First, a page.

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Proprioceptive rehabilitation of upper limb dysfunction in movement disorders: a clinical perspective.

Authors
Type
Published Article
Journal
Frontiers in Human Neuroscience
1662-5161
Publisher
Frontiers Media SA
Publication Date
Volume
8
Pages
961–961
Identifiers
DOI: 10.3389/fnhum.2014.00961
PMID: 25505402
Source
Medline
Keywords
License
Unknown

Abstract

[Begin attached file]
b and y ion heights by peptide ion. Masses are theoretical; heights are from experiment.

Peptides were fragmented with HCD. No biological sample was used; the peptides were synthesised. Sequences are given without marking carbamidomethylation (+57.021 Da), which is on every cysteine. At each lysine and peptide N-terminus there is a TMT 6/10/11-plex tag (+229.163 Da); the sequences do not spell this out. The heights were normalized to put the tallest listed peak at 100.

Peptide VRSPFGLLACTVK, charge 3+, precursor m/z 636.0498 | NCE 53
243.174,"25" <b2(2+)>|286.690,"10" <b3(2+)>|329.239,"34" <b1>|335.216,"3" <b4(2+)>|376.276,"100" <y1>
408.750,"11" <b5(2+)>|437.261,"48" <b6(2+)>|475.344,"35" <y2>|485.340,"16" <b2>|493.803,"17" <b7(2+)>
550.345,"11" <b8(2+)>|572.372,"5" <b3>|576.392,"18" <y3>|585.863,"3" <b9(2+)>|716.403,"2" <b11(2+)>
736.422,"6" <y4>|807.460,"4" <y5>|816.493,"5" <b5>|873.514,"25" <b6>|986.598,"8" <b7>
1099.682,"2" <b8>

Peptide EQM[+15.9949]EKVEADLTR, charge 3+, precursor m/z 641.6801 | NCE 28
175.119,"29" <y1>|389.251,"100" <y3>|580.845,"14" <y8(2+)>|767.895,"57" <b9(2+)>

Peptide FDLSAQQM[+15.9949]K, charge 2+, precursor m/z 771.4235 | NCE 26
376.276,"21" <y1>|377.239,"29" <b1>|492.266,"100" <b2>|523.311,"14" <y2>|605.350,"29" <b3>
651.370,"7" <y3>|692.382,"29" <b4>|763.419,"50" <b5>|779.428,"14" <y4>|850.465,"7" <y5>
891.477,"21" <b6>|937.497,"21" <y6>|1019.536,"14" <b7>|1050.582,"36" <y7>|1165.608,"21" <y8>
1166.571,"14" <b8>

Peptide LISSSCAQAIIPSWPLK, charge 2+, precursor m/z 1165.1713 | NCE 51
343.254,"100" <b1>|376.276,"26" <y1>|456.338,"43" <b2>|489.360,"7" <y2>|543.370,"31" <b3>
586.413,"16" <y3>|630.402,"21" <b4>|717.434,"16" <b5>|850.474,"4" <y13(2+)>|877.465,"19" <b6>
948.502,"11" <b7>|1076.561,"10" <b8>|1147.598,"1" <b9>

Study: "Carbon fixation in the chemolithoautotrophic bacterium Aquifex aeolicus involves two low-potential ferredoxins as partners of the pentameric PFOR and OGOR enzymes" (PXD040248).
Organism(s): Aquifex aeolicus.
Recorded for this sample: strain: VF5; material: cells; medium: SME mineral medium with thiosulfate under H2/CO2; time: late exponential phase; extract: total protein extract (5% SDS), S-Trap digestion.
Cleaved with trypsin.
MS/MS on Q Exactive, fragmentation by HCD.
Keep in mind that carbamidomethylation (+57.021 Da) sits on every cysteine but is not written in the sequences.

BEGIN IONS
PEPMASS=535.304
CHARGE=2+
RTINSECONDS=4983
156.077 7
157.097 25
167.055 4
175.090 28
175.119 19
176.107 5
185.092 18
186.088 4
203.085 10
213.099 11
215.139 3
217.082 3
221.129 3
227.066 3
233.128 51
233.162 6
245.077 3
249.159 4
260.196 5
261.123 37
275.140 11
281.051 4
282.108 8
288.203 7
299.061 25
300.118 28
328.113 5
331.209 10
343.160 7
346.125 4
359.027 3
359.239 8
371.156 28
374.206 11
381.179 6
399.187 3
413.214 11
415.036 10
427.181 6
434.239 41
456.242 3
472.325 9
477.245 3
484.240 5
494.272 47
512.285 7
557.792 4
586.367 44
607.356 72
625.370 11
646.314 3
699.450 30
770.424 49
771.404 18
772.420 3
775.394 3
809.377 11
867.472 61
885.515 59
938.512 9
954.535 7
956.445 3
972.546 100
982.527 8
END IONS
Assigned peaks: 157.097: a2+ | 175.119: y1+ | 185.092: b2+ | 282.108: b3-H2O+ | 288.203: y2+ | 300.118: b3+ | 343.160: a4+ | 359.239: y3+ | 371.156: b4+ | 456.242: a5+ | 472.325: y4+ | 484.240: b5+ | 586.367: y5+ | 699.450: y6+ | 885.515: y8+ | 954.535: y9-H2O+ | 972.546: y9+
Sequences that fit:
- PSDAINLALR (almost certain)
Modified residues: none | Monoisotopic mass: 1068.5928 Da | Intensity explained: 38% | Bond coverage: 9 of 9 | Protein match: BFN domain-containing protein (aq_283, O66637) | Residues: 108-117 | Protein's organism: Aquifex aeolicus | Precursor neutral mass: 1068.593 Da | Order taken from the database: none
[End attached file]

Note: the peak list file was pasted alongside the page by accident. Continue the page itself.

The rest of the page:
Movement disorders (MDs) are frequently associated with sensory abnormalities. In particular, proprioceptive deficits have been largely documented in both hypokinetic (Parkinson's disease) and hyperkinetic conditions (dystonia), suggesting a possible role in their pathophysiology. Proprioceptive feedback is a fundamental component of sensorimotor integration allowing effective planning and execution of voluntary movements. Rehabilitation has become an essential element in the management of patients with MDs, and there is a strong rationale to include proprioceptive training in rehabilitation protocols focused on mobility problems of the upper limbs. Proprioceptive training is aimed at improving the integration of proprioceptive signals using "task-intrinsic" or "augmented feedback." This perspective article reviews the available evidence on the effects of proprioceptive stimulation in improving upper limb mobility in patients with MDs and highlights the emerging innovative approaches targeted to maximizing the benefits of exercise by means of enhanced proprioception.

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